BEAT | 13 January 2004 | WinALL | 1,8 MB
The ROTATOR is a VST plug-in that uses modelling technology to accurately
reproduce the sound of a rotating speaker.
Basically, speakers in the cabinet are spun around on motors and this has the
effect of (literally) throwing the sound around to create a rich stereo effect.
As the speakers move, not only does the sound move but, due to the Doppler
effect (the phenomena that causes ambulance sirens to change pitch as they
drive past) a subtle pitch shift is also achieved.
The result is a thick, stereo chorus sound that has been an integral component
in many prog-rock, gospel and other classic organ sounds. It cannot be
reproduced using simple chorus units and other attempts at recreating this
unique sound in musical history have been nothing more than simple autopan
Rotary speakers typically have two speeds – slow and fast – and these can be
selected using a switch. However, it’s not quite as simple as that.
Rotary cabinets usually have two rotating speakers known as the ROTOR and the
HORN. The ROTOR handles low to mid frequency components in the sound whilst the
HORN handles upper mid to high frequencies and these rotate at slightly
different speeds which subtly thickens the sound. Furthermore, when switching
between the cabinet’s two speeds, due to mechanical inertia, the speakers take
some time to speed up and slow down and, because of the different weights of
the speakers, the rotor and the horn speed up/slow down at different rates
(the heavier LF rotor taking longer, of course).
Add to this the distortion created by overloading the cabinet and a simple organ
sound can become thick and fierce. Of course, rotary speakers aren’t limited to
only being used with organs – they can be used on any sound and many distinctive
sounds have been created in the past by putting guitars, electric pianos – even
vocals – through them. The ROTATOR plug-in authentically emulates these
characteristics to create a very accurate simulation of the effect.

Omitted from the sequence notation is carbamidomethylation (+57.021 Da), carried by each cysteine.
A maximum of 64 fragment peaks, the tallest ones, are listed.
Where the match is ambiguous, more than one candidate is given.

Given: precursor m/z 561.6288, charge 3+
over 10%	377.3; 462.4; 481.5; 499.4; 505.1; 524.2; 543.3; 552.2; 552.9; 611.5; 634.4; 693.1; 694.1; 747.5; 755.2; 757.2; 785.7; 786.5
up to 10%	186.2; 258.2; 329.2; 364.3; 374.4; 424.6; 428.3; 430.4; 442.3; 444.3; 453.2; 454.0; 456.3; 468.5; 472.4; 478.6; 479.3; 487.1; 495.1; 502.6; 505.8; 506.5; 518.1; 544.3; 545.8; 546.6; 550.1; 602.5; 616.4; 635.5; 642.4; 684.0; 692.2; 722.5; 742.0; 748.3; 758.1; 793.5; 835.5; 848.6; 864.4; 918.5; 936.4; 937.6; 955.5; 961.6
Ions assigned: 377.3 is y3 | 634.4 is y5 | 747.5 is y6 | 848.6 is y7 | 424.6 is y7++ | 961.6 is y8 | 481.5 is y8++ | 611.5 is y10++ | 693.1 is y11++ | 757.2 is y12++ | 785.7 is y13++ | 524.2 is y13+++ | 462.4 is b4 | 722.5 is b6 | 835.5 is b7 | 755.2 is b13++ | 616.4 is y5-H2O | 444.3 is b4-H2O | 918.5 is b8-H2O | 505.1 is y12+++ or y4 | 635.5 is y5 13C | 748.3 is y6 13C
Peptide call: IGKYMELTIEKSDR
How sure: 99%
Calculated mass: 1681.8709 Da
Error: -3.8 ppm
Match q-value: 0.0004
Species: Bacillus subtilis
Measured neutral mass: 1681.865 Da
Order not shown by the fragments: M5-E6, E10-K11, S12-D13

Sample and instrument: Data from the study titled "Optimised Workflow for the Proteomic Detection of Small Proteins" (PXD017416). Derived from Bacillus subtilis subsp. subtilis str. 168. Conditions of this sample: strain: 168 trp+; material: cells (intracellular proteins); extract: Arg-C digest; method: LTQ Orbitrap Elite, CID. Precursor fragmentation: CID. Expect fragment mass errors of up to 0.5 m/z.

It is possible to set the slow and fast speeds of the effect and you can switch
between these speeds using either the panel switch or nominated ‘hotkeys’ on
your Mac/PC keyboard. The ACCEL (or ‘acceleration’) parameter allows you to set
the rate at which the effect speeds up/slows down. The DISTORTION parameter
allows you add some ‘edge’ to the sound to simulate the effect of the rotary
cabinet being overdriven.
The BALANCE control allows you to set the relative balance of levels between the
horn and rotor.
The final control – STEREO MIC SEPARATION – allows you to set the position of a
pair of virtual microphones. When recording real rotary speakers, the placement
of the microphones will yield different results. Placing them far apart will
give a wide stereo sound whilst placing them closer together will give a
narrower but more ‘direct’ sound. The STEREO MIC PLACEMENT control allows you to
set the position of the simulator’s ‘virtual’ mics. You can set the separation
from mono to wide stereo. As you adjust the control, you will see the position
of the virtual mics change in the graphic.
Whilst the primary application for the ROTATOR is to beef up organ sounds, it
can be applied to any audio source and there is nothing stopping you putting
guitar, synth, drum machine – whatever – through it to add a controllable, retro
edge to your music.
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